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“Grocery Shopping”

Since starting this project, “grocery shopping” has taken on a whole new meaning and place in my life.  For one, I no longer go to grocery stores!  The big chains have virtually nothing in stock that fits my criteria and I have almost no need to enter them anymore.  For household supplies, for example, I shop at London Homeopathic in Covent Gardens.  This is a small locally owned business that stocks a variety of “natural” products such as biodegradable cleaning supplies produced independently of the chemical companies, and feminine hygiene products made of organic, unbleached cotton. 

This brings me to an aside: why the focus on local food, and not local production in general?  I have pondered this from time to time, but have to admit that I haven’t done any research to follow up.  Trying to buy local food is challenging enough, as our domestic labeling system is very misleading.  To be marked “Product of Canada” an item need to have only 51% of its cost incurred within our borders.  As such, food can be grown anywhere, and as long as the packaging cost makes up 51% of the total cost of the item, and the packaging was done in Canada, it is labeled “Product of Canada.”  How else could we have Canadian grapefruit juice?  And I suspect (but will need to confirm) that this holds true for non-food items as well.

I find this highly disturbing, and the only way I have found (to date) of being sure of where my food comes from is to deal either directly with the producer, or at most with one level removed.  That is, stores which purchase directly from producers, and who have close relations with them.  I have found many such retail outlets for local products, and the store managers (and often their staff) are able to tell me exactly where the food was grown, and how.  They will even give me the direct contact information for the producer if they can’t answer all questions themselves. 

Because of this, I end up doing a little more driving so that my food doesn’t have to.  I know this raises some controversy, but I do my best to streamline my purchasing so that I only do one trip around the city to pick everything up.  I also buy in bulk when I can, reducing the frequency of my trips.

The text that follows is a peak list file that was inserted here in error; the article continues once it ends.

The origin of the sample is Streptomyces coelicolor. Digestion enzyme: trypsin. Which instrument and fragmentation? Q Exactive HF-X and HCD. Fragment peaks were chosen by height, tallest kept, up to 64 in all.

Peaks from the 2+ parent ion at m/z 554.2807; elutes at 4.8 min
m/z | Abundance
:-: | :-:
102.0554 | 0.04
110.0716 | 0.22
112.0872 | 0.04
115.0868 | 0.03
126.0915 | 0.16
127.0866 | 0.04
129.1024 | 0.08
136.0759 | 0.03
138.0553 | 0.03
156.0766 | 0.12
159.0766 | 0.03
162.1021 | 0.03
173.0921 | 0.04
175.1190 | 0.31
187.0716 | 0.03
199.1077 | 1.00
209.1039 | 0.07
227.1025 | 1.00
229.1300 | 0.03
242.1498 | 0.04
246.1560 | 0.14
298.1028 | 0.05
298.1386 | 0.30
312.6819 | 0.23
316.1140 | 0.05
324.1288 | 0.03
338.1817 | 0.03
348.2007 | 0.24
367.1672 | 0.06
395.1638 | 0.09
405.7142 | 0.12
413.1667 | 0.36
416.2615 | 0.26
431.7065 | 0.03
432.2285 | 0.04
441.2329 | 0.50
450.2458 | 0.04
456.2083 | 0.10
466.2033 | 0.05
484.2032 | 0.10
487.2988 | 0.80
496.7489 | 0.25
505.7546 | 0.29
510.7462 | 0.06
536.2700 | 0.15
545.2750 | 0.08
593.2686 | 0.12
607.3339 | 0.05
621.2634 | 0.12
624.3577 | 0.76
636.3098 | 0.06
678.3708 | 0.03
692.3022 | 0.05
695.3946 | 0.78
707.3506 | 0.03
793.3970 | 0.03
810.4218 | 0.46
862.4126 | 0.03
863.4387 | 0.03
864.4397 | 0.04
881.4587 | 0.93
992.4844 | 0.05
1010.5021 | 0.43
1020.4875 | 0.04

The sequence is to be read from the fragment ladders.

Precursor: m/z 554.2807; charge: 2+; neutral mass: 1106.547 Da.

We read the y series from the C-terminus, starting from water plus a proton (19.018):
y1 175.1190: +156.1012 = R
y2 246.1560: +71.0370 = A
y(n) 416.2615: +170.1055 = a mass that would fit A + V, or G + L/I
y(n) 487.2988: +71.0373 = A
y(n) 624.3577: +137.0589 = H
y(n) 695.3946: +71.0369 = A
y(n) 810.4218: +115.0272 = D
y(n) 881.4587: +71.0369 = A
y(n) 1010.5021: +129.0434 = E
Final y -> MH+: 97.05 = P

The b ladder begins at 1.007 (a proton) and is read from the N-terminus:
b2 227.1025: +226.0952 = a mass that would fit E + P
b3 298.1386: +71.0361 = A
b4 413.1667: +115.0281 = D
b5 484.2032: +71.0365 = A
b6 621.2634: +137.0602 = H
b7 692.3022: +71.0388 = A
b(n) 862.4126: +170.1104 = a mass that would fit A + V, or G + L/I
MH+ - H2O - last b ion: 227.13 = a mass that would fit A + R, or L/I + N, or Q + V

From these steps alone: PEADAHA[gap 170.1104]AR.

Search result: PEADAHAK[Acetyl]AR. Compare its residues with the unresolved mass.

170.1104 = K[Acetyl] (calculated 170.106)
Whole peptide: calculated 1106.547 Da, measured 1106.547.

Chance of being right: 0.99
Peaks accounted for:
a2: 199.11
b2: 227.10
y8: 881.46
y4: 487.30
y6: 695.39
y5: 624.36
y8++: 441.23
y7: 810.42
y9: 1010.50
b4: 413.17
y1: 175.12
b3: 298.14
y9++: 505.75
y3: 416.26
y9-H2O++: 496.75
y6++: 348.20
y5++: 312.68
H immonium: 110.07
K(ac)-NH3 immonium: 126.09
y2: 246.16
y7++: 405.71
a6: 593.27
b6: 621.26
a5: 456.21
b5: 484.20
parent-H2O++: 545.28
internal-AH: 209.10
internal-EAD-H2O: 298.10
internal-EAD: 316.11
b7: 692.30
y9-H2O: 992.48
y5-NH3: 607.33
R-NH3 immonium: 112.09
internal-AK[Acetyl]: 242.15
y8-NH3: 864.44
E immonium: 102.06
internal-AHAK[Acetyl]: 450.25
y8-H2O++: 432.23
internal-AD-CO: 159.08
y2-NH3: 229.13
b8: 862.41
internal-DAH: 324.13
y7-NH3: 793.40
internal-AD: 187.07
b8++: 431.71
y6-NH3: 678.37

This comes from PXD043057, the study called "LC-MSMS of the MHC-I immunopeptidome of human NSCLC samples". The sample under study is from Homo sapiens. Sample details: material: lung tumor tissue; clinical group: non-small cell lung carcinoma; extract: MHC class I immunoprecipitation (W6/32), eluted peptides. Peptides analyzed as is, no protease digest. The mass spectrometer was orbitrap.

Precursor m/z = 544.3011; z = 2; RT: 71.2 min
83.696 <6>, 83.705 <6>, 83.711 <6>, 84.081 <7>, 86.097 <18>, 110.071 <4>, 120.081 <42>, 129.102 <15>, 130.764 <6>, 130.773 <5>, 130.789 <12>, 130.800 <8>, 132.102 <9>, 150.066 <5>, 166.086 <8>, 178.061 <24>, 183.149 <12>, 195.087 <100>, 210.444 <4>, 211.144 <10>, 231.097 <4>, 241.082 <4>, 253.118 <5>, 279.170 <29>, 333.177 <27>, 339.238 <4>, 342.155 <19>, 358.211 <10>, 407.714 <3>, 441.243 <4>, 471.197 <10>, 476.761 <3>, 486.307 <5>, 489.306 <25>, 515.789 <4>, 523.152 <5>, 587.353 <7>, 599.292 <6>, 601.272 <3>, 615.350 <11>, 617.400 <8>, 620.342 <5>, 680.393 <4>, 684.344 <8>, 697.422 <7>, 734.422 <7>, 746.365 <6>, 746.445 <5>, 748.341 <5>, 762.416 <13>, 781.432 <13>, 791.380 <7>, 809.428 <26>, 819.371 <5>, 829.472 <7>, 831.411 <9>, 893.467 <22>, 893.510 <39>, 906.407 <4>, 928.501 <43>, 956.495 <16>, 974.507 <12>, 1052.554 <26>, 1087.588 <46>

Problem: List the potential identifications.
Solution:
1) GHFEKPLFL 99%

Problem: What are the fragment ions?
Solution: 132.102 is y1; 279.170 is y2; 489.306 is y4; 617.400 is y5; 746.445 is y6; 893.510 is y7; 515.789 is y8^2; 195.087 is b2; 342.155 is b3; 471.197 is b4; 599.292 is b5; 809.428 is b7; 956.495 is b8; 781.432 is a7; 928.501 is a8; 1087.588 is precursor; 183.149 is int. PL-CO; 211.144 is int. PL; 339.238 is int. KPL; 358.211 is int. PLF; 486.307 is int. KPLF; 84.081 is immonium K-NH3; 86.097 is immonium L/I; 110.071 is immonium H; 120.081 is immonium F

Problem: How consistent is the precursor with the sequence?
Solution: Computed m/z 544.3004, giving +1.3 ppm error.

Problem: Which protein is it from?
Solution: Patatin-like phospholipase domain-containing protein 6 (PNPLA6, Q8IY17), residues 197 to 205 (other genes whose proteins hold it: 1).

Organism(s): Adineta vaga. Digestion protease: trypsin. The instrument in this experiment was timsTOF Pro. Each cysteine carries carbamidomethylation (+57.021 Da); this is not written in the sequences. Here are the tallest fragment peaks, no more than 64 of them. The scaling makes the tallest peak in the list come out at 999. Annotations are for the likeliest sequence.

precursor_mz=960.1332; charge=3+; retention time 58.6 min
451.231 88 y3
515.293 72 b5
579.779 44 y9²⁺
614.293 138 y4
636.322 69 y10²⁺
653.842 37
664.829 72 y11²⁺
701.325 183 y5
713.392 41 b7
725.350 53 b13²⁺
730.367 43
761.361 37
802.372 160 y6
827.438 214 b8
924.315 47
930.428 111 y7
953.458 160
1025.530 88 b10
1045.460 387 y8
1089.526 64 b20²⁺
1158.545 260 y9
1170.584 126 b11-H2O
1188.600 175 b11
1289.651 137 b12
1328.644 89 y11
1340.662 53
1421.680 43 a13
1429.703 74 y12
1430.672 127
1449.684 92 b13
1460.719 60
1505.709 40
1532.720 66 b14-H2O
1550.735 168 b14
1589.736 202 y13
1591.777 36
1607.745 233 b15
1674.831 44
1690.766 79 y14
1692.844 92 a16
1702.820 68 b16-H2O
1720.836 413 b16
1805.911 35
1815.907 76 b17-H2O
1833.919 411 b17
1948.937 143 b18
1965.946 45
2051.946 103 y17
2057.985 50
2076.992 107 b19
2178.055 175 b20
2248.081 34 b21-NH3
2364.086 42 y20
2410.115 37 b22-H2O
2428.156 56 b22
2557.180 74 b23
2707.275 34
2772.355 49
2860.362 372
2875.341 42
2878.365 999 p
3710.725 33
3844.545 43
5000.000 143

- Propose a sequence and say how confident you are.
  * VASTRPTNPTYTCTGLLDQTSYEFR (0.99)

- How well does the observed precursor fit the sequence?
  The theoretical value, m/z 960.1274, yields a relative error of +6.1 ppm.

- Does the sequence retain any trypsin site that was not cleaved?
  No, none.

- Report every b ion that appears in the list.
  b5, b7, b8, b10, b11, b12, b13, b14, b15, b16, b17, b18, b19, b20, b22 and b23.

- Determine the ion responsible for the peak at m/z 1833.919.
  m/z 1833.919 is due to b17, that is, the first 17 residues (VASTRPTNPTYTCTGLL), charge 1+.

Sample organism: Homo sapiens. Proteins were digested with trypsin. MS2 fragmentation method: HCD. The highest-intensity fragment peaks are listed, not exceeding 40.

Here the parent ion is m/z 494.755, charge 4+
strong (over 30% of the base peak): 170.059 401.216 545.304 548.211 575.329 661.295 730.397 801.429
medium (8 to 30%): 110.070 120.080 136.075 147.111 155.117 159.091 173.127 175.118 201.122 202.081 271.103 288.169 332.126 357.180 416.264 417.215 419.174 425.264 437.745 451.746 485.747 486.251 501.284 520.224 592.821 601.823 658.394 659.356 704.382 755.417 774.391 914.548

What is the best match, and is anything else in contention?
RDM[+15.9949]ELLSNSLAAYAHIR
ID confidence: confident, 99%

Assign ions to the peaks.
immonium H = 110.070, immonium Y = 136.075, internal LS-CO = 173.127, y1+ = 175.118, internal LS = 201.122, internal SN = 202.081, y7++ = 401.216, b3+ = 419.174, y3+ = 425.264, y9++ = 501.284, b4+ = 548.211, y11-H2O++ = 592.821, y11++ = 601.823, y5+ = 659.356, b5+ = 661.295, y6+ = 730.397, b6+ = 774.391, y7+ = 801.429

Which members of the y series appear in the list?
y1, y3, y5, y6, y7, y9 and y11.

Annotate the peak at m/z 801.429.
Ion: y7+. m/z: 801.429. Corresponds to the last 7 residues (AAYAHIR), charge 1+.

This starts with a trip to market on Saturday morning.  The downtown farmer’s market is closed for the winter now, but a new, indoor market recently opened at the Western Fair grounds.  There I can find locally produced cheese, pickles, honey, and pastured un-certified organic meat (raised by the Amish).  There are also vendors selling locally made soaps and body products, as well as fair trade coffee and tea.  The vegetable vendors even still have a few local products, such as potatoes and turnip.  But the pickings are slim on that front.  I am finally about to break into my freezer store for those times and am crossing my fingers that my hours of chopping and blanching pay off.

Dairy products can now be found even in the large grocery chains, but I prefer to buy them from the organic butcher at Covent Gardens.  They also carry locally made organic red sauerkraut, a new favourite staple.

 These two stops – a few minutes farther away than the closest grocery store – provide me with about 75% of my food right now.  The rest I get from a few independent retailers, or directly from farmers.  With regard to the latter, they have brought their products into town while on other business, so no additional food miles there so far .   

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